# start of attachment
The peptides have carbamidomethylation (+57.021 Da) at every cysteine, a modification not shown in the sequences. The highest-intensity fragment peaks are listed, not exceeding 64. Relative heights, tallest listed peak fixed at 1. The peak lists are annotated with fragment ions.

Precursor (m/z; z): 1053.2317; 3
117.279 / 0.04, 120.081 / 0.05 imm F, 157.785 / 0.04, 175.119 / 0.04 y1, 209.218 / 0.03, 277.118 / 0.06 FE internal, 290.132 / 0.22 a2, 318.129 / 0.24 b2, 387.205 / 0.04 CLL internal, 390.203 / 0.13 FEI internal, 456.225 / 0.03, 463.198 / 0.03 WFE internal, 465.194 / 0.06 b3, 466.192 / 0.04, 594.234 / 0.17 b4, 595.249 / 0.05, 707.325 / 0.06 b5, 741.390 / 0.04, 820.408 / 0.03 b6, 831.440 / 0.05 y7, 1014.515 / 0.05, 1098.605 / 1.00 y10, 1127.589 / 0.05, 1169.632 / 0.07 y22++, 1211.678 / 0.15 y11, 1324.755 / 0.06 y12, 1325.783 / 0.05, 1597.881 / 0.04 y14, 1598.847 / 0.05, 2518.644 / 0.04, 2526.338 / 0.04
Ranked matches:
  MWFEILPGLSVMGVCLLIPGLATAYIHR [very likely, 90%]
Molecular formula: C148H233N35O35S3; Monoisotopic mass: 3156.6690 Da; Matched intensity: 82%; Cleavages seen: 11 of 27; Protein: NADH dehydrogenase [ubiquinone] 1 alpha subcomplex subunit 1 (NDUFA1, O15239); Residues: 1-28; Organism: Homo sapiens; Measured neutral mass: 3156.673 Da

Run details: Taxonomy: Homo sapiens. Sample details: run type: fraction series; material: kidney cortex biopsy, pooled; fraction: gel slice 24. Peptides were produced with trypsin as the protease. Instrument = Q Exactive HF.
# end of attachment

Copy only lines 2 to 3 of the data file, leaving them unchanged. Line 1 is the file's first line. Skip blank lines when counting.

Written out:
Precursor (m/z; z): 1053.2317; 3
117.279 / 0.04, 120.081 / 0.05 imm F, 157.785 / 0.04, 175.119 / 0.04 y1, 209.218 / 0.03, 277.118 / 0.06 FE internal, 290.132 / 0.22 a2, 318.129 / 0.24 b2, 387.205 / 0.04 CLL internal, 390.203 / 0.13 FEI internal, 456.225 / 0.03, 463.198 / 0.03 WFE internal, 465.194 / 0.06 b3, 466.192 / 0.04, 594.234 / 0.17 b4, 595.249 / 0.05, 707.325 / 0.06 b5, 741.390 / 0.04, 820.408 / 0.03 b6, 831.440 / 0.05 y7, 1014.515 / 0.05, 1098.605 / 1.00 y10, 1127.589 / 0.05, 1169.632 / 0.07 y22++, 1211.678 / 0.15 y11, 1324.755 / 0.06 y12, 1325.783 / 0.05, 1597.881 / 0.04 y14, 1598.847 / 0.05, 2518.644 / 0.04, 2526.338 / 0.04